“I hope everyone can make a small donation to them because he’s not the only bear there, he’s not the only animal there, and they do such a good job.”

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Man accused of killing Japanese student told brother where body was, court hears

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Weeks before being charged with the murder of a Japanese student he was dating, William Schneider was “sad” and “upset” over the inability to have a relationship with his teenage son in Japan, his murder trial heard Thursday.

The revelations were part of the testimony from his older brother, Warren Schneider of Kelowna, the Crown’s main witness in the second-degree murder trial.

William Schneider also faces a charge of committing an indignity against a human body. He has pleaded not guilty in B.C. Supreme Court in Vancouver. Thursday was the fourth day of the trial before judge and jury.

Warren told court that William had travelled to Japan in June and July of 2016 to visit his teenage son, Ricky, and was upset that his estranged wife wouldn’t return to Canada with their son or let the boy take his surname.

“The vacation didn’t go the way (William) wanted,” said Warren. “He was sad and lost and didn’t succeed in keeping a steady relationship with his son.”

A week after returning from Japan, William moved in to a men’s hostel, where he lived for the next six weeks, during which time he met Natsumi Kogawa.

Her body was found in a suitcase in Vancouver’s West End on Sept. 28, 2016, about two weeks after friends reported her missing.

The body of Natsumi Kogawa, a 30-year-old Japanese student, was found Sept. 28 at the abandoned Gabriola mansion on Davie Street.

Warren Schneider, according to prosecutor Geordie Proulx’s opening statement on the first day of the trial, overheard his younger brother telling his estranged wife in Japan on the phone that “I did it” or “I killed her.”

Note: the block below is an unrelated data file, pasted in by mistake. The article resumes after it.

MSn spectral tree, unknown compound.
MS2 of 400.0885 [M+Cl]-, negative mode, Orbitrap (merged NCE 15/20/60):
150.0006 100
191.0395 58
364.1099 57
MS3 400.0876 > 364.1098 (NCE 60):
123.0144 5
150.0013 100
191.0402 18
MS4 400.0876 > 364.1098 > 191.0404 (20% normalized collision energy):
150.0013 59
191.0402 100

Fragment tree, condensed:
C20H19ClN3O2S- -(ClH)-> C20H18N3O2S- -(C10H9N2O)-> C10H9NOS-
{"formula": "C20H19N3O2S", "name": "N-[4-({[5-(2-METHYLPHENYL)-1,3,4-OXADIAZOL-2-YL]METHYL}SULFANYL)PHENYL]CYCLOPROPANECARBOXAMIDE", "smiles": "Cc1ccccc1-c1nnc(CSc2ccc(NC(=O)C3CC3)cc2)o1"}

But the eight-woman, four-man jury on Thursday didn’t hear Warren testify about that phone call.

He did testify how he learned William was being sought as a suspect in the case of a missing Japanese student in Vancouver.

After police posted a photo from CCTV footage showing Kogawa and William walking together, Warren’s daughter in Kelowna contacted Warren to ask if it was Willie, as he is called, in the photo.

William Victor Schneider, is pictured here alongside Japanese student Natsumi Kogawa.


It was a week after William had shown up in Kelowna, telling Warren and their half-brother Kevin that “he had done something bad” before leaving them shortly after arriving.

“What did you conclude?” Proulx asked Warren after he saw the photo.

“The worst,” replied Warren.

He called William in Vernon, at their father’s home, and told him about the photo, and William hung up without a word, he testified.

He drove to Vernon that night and then walked with William to buy beer.

During the walk, William said “that it’s true,” said Warren, adding he was “referring to (an) article on the Internet (about) the missing Japanese student. He brought it up. I didn’t pry.”


The brothers that evening drank together in the park and agreed to talk more the next day, Warren said.

The next morning, William bought some heroin with the intention of committing suicide by overdosing, Warren testified. He said William told him where to find Kogawa’s body in Vancouver so Warren could tell police after he was dead.

Warren said he took several photos of them and then called 911 to report a heroin overdose at the park.

But William didn’t overdose. “(William) realized he got ripped off. (The heroin) wasn’t strong enough and he didn’t die,” Warren said.

Later, the men’s half-sister called Warren, who told her that he was with Willie “and we were hugging goodbye because (William) had planned on getting some more heroin” to commit suicide.

The sister picked up Warren and drove him to the police station.